For the remainder of 1983-84, coach Ray Harford took over on a temporary basis and a run of five wins in six games led to his confirmation in the job.
He was virtually unknown when he joined the backroom staff in 1981 but, as the club progressed and a steady stream of talented youngsters made their mark in the side, Harford's talents became more widely appreciated and he was the natural choice to succeed Macdonald.
Despite his relative anonymity, he had been around for 20 years or more, although mostly in the lower divisions.
As a player, he had been a central defender with Charlton, Exeter, Lincoln, Mansfield, Port Vale and Colchester, making a total of over 350 League appearances between 1964 and 1975. It was at Layer Road that he started coaching in 1975 before his move to Fulham six years later.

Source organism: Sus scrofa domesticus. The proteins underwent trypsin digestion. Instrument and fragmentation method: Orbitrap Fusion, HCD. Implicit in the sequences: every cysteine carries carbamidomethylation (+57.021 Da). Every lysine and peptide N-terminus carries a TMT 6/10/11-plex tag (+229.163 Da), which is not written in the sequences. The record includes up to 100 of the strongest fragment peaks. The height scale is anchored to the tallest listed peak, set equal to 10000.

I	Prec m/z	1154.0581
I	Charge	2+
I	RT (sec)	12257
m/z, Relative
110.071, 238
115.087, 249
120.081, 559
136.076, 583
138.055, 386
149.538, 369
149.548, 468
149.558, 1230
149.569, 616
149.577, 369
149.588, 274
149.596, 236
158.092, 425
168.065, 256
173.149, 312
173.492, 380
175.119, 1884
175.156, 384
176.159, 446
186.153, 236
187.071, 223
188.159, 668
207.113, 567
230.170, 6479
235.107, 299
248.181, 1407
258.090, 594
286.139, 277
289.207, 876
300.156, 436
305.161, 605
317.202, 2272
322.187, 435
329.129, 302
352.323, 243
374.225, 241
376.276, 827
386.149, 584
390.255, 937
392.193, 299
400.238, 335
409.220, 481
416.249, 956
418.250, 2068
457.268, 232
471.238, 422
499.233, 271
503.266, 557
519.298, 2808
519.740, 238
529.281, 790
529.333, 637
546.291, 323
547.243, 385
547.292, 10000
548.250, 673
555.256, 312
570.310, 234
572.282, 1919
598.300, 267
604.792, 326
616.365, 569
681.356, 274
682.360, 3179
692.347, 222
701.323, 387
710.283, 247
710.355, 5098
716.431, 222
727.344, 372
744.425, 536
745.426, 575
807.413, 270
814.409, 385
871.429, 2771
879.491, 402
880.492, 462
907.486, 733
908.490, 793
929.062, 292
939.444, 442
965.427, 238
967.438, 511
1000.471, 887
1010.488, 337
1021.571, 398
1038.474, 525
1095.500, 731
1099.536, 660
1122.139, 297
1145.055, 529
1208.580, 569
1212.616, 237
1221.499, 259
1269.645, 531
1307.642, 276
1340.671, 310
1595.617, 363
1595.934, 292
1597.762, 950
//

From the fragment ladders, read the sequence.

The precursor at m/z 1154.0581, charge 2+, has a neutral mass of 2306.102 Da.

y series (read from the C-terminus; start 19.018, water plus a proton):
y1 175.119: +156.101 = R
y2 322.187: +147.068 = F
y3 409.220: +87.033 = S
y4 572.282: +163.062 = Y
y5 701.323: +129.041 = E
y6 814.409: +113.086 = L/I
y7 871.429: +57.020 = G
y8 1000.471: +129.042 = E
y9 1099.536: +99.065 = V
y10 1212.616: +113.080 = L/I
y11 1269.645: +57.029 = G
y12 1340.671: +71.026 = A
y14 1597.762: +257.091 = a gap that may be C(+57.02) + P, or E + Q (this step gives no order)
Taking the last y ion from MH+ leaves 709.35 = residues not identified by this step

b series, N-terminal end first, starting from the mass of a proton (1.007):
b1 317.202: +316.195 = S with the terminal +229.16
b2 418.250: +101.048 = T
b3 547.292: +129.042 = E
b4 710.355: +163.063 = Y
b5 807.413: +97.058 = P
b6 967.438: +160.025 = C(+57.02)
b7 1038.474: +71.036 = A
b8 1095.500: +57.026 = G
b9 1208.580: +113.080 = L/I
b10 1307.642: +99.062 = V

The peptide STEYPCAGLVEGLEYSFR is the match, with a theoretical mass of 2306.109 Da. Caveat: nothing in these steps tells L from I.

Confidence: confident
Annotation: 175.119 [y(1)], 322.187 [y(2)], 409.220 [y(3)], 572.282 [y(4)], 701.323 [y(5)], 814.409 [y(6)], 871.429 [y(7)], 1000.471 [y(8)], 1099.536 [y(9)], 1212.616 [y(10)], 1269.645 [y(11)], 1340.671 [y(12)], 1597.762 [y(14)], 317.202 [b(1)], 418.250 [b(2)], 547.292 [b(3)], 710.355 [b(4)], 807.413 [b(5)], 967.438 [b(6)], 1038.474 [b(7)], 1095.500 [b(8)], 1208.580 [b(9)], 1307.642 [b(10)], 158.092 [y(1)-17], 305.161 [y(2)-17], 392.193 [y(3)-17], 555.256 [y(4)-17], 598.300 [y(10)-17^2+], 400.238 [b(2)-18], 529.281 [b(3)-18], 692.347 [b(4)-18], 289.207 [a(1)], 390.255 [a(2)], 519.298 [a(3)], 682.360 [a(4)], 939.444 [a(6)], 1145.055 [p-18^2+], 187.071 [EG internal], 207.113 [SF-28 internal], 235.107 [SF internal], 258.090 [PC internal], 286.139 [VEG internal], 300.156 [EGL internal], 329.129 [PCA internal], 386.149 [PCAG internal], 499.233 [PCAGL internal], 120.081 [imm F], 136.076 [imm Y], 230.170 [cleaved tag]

It would have taken a very experienced and politically astute manager to succeed in the situation Harford inherited, but he was neither. His concern was the players, but the chairman was becoming even more unpredictable and desperate for cash. T
he ground was increasingly cut from under the manager as the best players were sold. Harford could not resist the chairman or speak out against what was happening. He was expected to turn promising youngsters into competent first teamers, a trick he pulled off in 1984-5 but could not repeat the next year.
As he was to show in his post-Fulham career (at Wimbledon, Luton, Blackburn, West Brom and now QPR), he was an exceptionally talented coach. In private he could also be very amusing and great company, but the other parts of the modern manager's job appealed to him less, especially the public relations side. The players knew how good he was, but he never really gave the supporters the chance to appreciate him.